Right Next to Matterhorn
Wetterhorn Peak is the 49th highest 14er in Colorado at 14,015 feet. It’s located on the Continental Divide in the San Juan Range of the Uncompahgre Forest, west of Lake City. Wetterhorn Peak was named by Lieutenant William Marshall of the Wheeler Survey of 1874, who was apparently inspired by the mountain (although shorter at 12,153 feet) of the same name near Grindelwald, Switzerland. "Wetterhorn" which is German for "weather peak,” is about ¾ mile WSW of the better known Matterhorn Peak, which oddly is not a 14er at 13,590 feet. There are two routes to Wetterhorn, Southeast Ridge (which is the focus of this description) and East Face, and the two share the same path until about 0.4 mile from the peak. I did not see the turnoff to the East Face, so I don’t expect it gets much use. Southeast Ridge stats are 3300 feet and 7 miles from the upper TH; East Face stats are 3300 and 6.5.
Starting at the upper trailhead (10,800 feet), the trail climbs gradually north along the beautiful Matterhorn Creek for about 2 miles, crossing the boundary into the Uncompahgre Wilderness Area about half way in. Don’t get excited when you see a sharply angular peak straight ahead after emerging from the trees; that’s Matterhorn. Don’t get excited when you see another series of peaks off to your left; those are just the foothills of Wetterhorn. You don’t actually see Wetterhorn until about 1.5 miles in at about 12,000 feet. The route is pretty clearly marked all the way, with signage as you enter the wilderness area and at major trail intersections.
The flowers along the way between 11,000 and 13,000 feet are magnificent. After the 2 miles straight north, the trail turns sharply west and crosses a boulder field with lots of marmots and flowers. You eventually climb SW to a 13,000 feet saddle before turning NW straight up the ridge. Here’s where the fun begins. The first part is steep as heck, sandy, and fraught with loose pebbles. It’s hard to even stand up here (a pole is helpful, especially on the way down). The last 500 feet of elevation is pure boulder scramble with nerve-racking exposure if you get off route (and even if you stay on route); however, the rock is good with lots of foot and hand holds. Just keep climbing and you’ll eventually top out on a small flat area not 100 feet across. The views from the saddle, the ridge and the peak are absolutely stunning. Take some time at the top, but don’t linger very long because you are exposed for a long time on the way down the ridge and across the boulder field. We had a bluebird day; hope you do too.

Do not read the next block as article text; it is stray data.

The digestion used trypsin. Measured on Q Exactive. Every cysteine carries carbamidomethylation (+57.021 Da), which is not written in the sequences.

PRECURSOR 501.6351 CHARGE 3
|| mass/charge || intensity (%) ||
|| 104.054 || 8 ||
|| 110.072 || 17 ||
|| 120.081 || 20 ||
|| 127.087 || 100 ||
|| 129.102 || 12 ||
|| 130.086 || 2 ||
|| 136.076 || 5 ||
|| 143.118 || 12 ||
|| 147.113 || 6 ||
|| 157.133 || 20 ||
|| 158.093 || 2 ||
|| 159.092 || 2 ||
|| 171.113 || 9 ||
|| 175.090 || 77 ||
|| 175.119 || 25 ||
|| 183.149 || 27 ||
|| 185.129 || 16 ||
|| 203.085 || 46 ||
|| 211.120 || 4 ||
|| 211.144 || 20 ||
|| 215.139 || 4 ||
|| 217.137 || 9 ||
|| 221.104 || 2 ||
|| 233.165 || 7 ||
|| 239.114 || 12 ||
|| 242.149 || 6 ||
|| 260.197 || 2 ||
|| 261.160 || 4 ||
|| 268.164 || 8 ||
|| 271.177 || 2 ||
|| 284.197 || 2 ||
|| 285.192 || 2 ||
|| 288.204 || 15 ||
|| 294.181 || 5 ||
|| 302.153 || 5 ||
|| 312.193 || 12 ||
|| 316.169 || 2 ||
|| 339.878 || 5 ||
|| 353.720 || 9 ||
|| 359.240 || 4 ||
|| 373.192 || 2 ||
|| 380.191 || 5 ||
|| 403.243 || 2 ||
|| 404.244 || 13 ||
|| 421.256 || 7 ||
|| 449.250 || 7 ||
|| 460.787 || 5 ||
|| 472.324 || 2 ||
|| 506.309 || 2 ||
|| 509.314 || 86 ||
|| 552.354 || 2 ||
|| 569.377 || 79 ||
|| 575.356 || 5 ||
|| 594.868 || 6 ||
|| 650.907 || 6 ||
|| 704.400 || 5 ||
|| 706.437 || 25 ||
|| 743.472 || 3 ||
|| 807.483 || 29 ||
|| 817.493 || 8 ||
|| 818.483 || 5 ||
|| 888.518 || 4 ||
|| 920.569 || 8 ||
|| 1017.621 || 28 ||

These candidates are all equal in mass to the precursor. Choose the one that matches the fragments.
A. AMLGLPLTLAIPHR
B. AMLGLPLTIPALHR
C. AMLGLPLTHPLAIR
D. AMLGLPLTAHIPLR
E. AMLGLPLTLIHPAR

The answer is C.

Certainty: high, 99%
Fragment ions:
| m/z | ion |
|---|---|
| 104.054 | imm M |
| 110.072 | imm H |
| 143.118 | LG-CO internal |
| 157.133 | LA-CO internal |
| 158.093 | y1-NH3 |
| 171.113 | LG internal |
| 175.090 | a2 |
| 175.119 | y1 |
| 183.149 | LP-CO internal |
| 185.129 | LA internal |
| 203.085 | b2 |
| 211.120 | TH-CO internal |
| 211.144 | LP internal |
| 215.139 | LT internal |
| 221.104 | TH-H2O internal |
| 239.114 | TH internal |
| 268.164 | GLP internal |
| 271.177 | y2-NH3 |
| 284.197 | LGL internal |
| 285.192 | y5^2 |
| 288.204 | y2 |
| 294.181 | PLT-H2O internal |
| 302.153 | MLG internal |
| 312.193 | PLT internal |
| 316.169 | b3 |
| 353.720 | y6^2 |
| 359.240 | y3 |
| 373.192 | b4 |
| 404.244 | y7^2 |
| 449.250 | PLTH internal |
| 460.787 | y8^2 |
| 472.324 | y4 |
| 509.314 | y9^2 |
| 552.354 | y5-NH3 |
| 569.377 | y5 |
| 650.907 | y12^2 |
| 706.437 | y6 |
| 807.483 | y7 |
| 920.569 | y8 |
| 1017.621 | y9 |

We started from the lower trailhead (10,400 feet) just off CR 6 (North Henson Rd.), where the Matterhorn Creek flows into the North Fork Henson Creek. This added, for us, about 1.4 miles RT and 400 feet of elevation. We were driving a Honda CRV and this was as far as our driver felt comfortable. If you have a true 4WD with good clearance, you can make the upper TH and save a lot of work.
Because of Wetterhorn’s isolated location, you won’t see a lot of people or tourists on this peak (not that tourists aren’t people, but... you know what I mean). The people you do see will be serious hikers/climbers out to score one of the finest peaks in one of the prettiest areas of Colorado.
14ers.com is a great resource for Wetterhorn Peak. A good paper map is the National Geographic Trails Illustrated Map “Telluride, Silverton, Ouray, Lake City” #141.
Storms accompanied by lightning, are nearly a daily occurrence in mountainous Colorado. Many hikers are struck by lightning each year. The rule of thumb is to be well off the peak before noon, but you should look at weather forecasts before starting out and watch the sky while on the trail.
Wetterhorn Peak is definitely not a dog friendly peak along either route. If you bring Fido, you’ll spend the majority of your time and a lot of energy lifting and carrying the dog up and down class 3 and 4 terrain. You might not even summit and may endanger yourself and your dog in the attempt.
WARNING! Hiking and outdoor related sports can be dangerous. Be responsible and prepare for the trip. Study the area you are entering and plan accordingly. Dress for the current and unexpected weather changes. Take plenty of water. Never go alone. Make an itinerary with your plan(s), route(s), destination(s) and expected return time. Give your itinerary to trusted family and/or friends.